Pandemics intensify robotization of people


Too bad we already knew that…

Pandemics intensify robotization of people /img/amazon-like-manna.jpg

Thirty months ago, I observed that maybe there is still not enough awareness, and concern, about “software creating jobs that only a robot would be happy, and fit, to do”, and, more in general, about humans becoming robots, rather than being displaced by them.

The COVID-19 pandemic that is locking down many countries shows how right I was. COVID-19 has, among other things, “exposed how far we are from robotic warehouses”, that is how much those warehouse still need humans acting like robots:

“as part of its effort to keep its warehouses fully staffed during the crisis, Amazon recently announced that it is ending its recently-instituted sick leave and base pay expansions, replacing both with increased overtime pay. While higher pay encourages more workers to apply for jobs, overtime incentivizes existing workers to work longer hours. Amazon’s strategy for increasing output in the pandemic seems to be getting its human employees to work harder.”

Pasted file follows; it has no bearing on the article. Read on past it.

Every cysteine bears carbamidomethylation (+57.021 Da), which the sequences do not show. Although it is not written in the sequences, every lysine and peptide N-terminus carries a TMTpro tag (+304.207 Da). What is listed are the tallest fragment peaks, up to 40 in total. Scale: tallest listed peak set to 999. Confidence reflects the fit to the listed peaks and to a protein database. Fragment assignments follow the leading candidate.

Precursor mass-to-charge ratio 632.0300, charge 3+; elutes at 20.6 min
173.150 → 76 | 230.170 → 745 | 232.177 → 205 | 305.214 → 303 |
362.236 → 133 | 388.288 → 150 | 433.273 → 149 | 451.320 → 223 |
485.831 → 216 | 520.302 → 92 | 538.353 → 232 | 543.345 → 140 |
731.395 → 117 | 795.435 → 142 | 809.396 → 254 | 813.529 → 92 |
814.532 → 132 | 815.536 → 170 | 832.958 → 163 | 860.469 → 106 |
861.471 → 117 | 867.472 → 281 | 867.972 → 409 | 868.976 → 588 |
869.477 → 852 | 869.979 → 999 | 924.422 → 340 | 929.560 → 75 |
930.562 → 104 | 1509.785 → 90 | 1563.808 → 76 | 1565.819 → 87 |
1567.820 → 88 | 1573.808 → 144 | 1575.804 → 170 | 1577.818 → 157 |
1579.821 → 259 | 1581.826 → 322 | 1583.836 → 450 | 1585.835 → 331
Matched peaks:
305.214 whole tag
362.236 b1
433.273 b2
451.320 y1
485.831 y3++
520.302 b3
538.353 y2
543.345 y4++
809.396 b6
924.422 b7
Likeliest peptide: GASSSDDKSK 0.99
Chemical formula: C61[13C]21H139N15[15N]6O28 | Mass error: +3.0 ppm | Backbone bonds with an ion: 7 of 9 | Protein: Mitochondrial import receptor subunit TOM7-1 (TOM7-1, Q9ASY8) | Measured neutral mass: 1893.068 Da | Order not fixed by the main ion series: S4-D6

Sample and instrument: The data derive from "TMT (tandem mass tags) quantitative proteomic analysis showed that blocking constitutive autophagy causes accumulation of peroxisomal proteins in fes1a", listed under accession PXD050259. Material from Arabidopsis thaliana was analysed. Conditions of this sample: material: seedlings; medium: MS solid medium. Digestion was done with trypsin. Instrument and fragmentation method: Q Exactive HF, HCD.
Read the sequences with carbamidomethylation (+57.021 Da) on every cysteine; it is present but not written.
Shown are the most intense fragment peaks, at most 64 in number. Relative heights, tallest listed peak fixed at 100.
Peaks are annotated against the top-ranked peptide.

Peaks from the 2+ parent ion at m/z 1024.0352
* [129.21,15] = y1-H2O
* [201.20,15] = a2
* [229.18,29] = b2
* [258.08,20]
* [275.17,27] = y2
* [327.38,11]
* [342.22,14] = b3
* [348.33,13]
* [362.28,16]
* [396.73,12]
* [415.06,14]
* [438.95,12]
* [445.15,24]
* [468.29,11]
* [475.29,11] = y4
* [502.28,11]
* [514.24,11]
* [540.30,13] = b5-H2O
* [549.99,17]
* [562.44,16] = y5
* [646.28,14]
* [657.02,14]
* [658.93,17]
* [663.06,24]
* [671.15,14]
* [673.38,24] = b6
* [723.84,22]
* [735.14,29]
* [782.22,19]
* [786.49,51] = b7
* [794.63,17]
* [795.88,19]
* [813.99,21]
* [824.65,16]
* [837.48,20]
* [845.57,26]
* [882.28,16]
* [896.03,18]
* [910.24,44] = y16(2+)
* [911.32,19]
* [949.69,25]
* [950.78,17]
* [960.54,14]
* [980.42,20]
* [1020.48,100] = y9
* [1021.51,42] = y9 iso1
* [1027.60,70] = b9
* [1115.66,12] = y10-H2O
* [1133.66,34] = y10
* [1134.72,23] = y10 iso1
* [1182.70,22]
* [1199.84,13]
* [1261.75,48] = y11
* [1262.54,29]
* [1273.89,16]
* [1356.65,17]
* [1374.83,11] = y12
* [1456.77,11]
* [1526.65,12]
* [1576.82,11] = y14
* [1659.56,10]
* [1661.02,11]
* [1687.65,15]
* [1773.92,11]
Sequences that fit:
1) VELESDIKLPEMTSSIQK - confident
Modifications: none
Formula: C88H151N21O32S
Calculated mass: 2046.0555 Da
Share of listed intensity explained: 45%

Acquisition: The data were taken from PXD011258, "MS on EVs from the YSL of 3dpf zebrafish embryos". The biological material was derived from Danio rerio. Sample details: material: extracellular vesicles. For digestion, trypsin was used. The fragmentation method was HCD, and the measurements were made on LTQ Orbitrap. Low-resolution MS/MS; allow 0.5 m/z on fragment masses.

This further confirmation of what I wrote in 2017 continues here, with conclusions left as exercise for the reader. Here, I only want to point out the parallel between this story, and another at the center of public interest in these weeks.

What we have here seems a story of how Amazon (or its fans, I don’t know) expected that digital solutions could make it do more, with much less people, even in hard times, and of how the pandemic proved it wrong (for now). But this is the same thing that seems to be happening now with digital contact tracing. Interesting, isn’t it?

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